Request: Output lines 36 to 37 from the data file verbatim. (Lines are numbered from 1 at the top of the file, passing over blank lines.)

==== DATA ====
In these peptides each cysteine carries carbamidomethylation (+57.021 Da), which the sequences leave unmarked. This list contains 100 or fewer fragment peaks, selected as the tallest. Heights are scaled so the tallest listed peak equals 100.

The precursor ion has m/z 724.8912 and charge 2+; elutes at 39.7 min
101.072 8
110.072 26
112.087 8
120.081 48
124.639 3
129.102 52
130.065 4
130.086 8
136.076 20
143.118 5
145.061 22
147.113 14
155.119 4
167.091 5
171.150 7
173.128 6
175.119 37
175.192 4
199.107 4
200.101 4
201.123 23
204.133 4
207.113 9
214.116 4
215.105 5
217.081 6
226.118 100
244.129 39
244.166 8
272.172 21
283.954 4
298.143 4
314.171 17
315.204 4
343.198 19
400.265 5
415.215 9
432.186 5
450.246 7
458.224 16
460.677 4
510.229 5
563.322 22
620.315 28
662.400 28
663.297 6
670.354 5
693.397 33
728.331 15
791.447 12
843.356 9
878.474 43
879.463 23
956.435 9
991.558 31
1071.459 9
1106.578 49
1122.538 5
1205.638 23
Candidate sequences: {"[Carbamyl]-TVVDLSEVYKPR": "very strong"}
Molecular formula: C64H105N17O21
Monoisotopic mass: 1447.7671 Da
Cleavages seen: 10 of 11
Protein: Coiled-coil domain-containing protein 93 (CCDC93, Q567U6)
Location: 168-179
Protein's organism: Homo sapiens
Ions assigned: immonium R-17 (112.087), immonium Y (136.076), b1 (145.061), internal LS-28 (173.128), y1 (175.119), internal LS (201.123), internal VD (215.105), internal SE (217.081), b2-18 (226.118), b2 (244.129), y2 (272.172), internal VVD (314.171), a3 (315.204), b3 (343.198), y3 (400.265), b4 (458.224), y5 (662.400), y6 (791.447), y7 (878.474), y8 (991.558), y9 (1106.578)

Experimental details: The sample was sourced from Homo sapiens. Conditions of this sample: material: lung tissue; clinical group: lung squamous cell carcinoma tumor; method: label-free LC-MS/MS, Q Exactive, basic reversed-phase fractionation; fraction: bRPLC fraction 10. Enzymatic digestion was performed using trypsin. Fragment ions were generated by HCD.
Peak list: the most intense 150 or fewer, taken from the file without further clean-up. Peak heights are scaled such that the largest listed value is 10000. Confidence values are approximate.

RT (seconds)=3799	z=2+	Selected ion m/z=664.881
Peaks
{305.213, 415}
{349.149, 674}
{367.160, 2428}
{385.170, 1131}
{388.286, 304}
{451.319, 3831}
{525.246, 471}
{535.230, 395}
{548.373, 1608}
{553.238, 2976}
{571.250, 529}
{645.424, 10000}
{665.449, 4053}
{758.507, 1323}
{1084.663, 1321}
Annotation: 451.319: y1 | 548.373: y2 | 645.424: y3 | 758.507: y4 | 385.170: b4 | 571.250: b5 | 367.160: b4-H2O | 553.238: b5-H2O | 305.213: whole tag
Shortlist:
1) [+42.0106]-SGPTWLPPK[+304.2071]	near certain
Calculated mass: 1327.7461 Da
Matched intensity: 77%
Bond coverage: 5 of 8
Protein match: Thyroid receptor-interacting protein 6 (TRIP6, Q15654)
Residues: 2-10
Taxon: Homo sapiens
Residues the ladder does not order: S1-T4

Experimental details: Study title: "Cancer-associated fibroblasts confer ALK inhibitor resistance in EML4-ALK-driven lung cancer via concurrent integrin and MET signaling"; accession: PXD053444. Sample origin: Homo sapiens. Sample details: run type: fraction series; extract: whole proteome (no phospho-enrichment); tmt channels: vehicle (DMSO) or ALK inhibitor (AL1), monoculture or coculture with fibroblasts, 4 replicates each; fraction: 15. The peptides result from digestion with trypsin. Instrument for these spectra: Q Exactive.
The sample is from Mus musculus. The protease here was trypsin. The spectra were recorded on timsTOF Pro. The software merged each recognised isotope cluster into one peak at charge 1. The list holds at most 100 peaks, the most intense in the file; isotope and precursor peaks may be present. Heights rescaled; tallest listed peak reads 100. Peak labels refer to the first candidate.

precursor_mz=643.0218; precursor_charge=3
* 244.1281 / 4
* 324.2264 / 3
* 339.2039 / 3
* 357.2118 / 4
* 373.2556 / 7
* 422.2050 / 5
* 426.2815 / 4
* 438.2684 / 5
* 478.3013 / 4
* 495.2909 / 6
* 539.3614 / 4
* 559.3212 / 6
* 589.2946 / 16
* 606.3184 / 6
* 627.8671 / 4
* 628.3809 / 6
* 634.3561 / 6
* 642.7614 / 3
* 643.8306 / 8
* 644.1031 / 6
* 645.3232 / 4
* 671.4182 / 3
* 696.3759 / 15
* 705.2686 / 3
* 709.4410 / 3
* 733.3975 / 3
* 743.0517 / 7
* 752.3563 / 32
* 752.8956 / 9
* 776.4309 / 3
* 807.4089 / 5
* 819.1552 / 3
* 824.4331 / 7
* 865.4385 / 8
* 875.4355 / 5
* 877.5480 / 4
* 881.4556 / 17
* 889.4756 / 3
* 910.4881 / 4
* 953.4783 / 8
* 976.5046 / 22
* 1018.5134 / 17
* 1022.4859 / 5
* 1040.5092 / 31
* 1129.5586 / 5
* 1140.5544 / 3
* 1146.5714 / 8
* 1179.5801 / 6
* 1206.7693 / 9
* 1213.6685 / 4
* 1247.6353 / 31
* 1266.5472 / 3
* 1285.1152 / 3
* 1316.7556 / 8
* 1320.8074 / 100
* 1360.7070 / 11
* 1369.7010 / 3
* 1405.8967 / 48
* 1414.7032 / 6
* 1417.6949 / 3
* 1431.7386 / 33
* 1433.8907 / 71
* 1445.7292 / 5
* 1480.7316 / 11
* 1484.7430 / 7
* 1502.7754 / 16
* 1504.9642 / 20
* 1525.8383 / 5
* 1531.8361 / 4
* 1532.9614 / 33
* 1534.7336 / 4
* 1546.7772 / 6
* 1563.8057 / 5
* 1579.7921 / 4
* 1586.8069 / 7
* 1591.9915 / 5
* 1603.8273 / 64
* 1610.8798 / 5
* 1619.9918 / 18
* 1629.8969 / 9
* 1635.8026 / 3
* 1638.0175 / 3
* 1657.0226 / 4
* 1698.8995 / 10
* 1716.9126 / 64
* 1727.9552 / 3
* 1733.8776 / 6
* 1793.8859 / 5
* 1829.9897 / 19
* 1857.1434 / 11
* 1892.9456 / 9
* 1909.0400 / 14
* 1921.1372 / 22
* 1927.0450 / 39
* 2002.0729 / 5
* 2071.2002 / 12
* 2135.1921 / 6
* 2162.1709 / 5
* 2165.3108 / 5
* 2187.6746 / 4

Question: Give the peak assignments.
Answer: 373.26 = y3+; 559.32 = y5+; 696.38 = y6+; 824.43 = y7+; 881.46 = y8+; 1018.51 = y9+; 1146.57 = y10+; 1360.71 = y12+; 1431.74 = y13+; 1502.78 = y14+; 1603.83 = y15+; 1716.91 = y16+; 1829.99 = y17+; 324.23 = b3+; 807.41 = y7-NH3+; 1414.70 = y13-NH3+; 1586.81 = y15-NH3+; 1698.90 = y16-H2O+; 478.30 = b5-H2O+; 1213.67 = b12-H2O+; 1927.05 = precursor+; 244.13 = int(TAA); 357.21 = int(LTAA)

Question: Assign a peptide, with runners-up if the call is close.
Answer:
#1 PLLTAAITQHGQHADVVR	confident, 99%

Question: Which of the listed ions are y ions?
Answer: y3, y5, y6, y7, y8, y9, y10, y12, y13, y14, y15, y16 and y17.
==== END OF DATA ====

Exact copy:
315.204 4
343.198 19